October 2016 turned out to be a challenging month for the Palm Beach County real estate market. Sluggish sales and low inventory tell the story of a month that came off the first hurricane to threaten our shores in ten years, and lead into a major Presidential election.
Closed sales were the hamper in October 2016 – just 1,311 single-family home transactions closed, down 9% from the year before, and down from 1,475 as reported in the September 2016 market report, an over 10% decrease. Continued pace in this direction would be a bad signal omen for things to come in 2017.
Alas, median closed sales price held it’s ground at $310,000, a solid 9% above October 2015. That number is consistent with what we have been seeing all year – a solid, steady march forward. That’s good for homeowners, but a potential roadblock for first-time homebuyers. Affordability is a term that gets thrown around a lot by our Realtors, and it’s a concern for our many clients who are buying their first single-family home.
Single-family homes in the $200,000-$250,000 took a bit hit in closed transactions for October, indicating that demand from homebuyers continues it’s stranglehold on this price range. Closed sales in the $300,000-$600,000 range actually grew by over 25%. No trepidation, it seems, from those buyers.
And with new listings in that competitive price range off by 20%, these buyers are going to have some tough months ahead. Home sellers are firmly planted in the driver’s seat, so to speak.
Why closed sales and listings are lower for October 2016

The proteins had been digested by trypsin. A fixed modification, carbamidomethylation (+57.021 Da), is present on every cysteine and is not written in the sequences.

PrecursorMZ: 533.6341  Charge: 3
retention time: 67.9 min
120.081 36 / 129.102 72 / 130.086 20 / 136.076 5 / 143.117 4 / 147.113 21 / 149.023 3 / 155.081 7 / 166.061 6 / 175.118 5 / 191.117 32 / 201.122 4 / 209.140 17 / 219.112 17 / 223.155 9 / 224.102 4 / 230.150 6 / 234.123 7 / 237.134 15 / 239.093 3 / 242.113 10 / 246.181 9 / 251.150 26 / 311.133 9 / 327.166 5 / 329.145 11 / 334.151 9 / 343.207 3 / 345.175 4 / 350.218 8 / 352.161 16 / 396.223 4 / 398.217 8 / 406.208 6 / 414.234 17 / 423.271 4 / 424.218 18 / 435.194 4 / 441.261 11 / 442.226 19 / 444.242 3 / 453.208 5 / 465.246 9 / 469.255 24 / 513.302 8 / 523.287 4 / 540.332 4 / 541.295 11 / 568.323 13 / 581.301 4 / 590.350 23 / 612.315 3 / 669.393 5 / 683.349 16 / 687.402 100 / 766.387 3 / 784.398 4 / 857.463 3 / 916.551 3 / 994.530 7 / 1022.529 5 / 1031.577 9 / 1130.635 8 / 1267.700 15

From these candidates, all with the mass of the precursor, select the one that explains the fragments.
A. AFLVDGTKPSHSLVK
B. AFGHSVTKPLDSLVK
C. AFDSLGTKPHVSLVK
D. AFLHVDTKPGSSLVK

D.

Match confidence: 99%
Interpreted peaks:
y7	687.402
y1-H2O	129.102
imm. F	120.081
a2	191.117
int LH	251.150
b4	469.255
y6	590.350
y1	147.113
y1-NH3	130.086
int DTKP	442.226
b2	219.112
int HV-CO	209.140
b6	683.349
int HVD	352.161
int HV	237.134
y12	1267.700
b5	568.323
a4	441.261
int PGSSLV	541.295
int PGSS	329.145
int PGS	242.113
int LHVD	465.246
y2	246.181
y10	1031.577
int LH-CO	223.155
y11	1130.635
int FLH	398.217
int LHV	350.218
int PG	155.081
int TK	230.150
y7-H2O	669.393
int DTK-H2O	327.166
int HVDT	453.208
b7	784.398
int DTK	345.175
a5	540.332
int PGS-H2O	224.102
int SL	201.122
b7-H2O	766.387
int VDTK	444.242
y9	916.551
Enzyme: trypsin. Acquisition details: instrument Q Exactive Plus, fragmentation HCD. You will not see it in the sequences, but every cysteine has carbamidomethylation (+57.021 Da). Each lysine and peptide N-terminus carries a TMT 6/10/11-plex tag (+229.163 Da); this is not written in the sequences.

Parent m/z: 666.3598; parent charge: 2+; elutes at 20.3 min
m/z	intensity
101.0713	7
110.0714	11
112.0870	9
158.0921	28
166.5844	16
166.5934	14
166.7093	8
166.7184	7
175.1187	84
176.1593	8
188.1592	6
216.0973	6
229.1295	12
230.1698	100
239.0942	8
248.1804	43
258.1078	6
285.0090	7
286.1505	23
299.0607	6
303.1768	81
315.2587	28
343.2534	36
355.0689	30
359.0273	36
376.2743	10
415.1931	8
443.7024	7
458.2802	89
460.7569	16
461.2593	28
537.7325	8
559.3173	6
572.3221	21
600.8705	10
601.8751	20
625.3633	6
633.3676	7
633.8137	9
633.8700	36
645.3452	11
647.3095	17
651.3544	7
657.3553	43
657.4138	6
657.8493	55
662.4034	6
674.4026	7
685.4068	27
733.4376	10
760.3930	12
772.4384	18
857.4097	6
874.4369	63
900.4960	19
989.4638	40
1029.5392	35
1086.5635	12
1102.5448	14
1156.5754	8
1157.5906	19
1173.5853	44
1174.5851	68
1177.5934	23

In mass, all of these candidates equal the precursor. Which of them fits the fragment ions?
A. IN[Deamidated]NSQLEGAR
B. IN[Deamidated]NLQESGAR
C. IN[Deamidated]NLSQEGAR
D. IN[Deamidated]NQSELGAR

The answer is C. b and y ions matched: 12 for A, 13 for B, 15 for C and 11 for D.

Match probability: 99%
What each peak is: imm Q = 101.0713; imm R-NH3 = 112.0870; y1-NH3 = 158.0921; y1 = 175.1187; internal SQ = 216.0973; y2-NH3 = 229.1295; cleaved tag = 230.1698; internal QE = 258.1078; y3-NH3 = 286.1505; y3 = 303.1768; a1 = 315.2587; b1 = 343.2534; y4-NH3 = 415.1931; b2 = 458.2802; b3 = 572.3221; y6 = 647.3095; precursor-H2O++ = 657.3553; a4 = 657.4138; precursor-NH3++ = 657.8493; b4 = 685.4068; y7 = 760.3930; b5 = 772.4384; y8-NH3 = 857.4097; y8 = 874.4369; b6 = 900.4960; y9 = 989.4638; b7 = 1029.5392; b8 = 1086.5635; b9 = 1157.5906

It’s hard to attribute this retreat from demand for Palm Beach County single-family homes to any one incident, although October 2016 was a weird month for South Florida. Hurricane Matthew was the first serious storm system to threaten our shores as a massive Category 5 monster, which shut down most of the county for two days. No doubt that many closings were delayed.
The storm spared us, of course, but maybe Matthew left in it’s wake some lingering doubt in the minds of would-be real estate buyers. People perceive the threats that are most apparent. When a storm hasn’t hit for ten years, complacency sets in, and few people other than hurricane meteorologists worry about hurricanes. But now that South Floridians have been jarred awake, it’s possible that many buyers have decided to hold off on their purchasing plans until hurricane seasons ends at the end of November.
We’d also be remiss not to mention the Presidential election, which stirred division and uncertainty across large swaths of the American public. Palm Beach County is not immune. Our County’s voters are overwhelmingly Democratic; it’s possible that being in the throes of Election chaos as we were in the weeks leading up to November 8th, home buying plans were stalled, or altogether scrapped.
What’s next for the Palm Beach County real estate market
There is a good possibility we will see more of the same in the next Palm Beach County Market Report for November 2016. Here’s why: New pending sales are off to the tune of almost 20% for October, which means we should see a near 20% decline in closed home sales next month. That would be both alarming, and historic.
A potential plunge in closed sales could be offset by closings that were delayed in some part by Hurricane Matthew or the Presidential Election. Still, we expect to see at least some continued decline in closed sales.
Will hopeful home sellers replace the closed inventory with new inventory? If October is any indication, the answer is, sadly, no. New listings in Palm Beach County were off by 17% year-over-year in October at 1,714, a decline of about 14% from September 2016. That could shape up to be a real problem for homebuyers who are ready to pull the trigger.
|SINGLE-FAMILY HOME||OCTOBER 2016||OCTOBER 2015||PERCENT CHANGE|
|Median Sales Price||$310,000||$285,000||8.8%|
|Days To Contract||48||47||2.1%|
*Data provided by Realtor’s Association of the Palm Beaches (RAPB)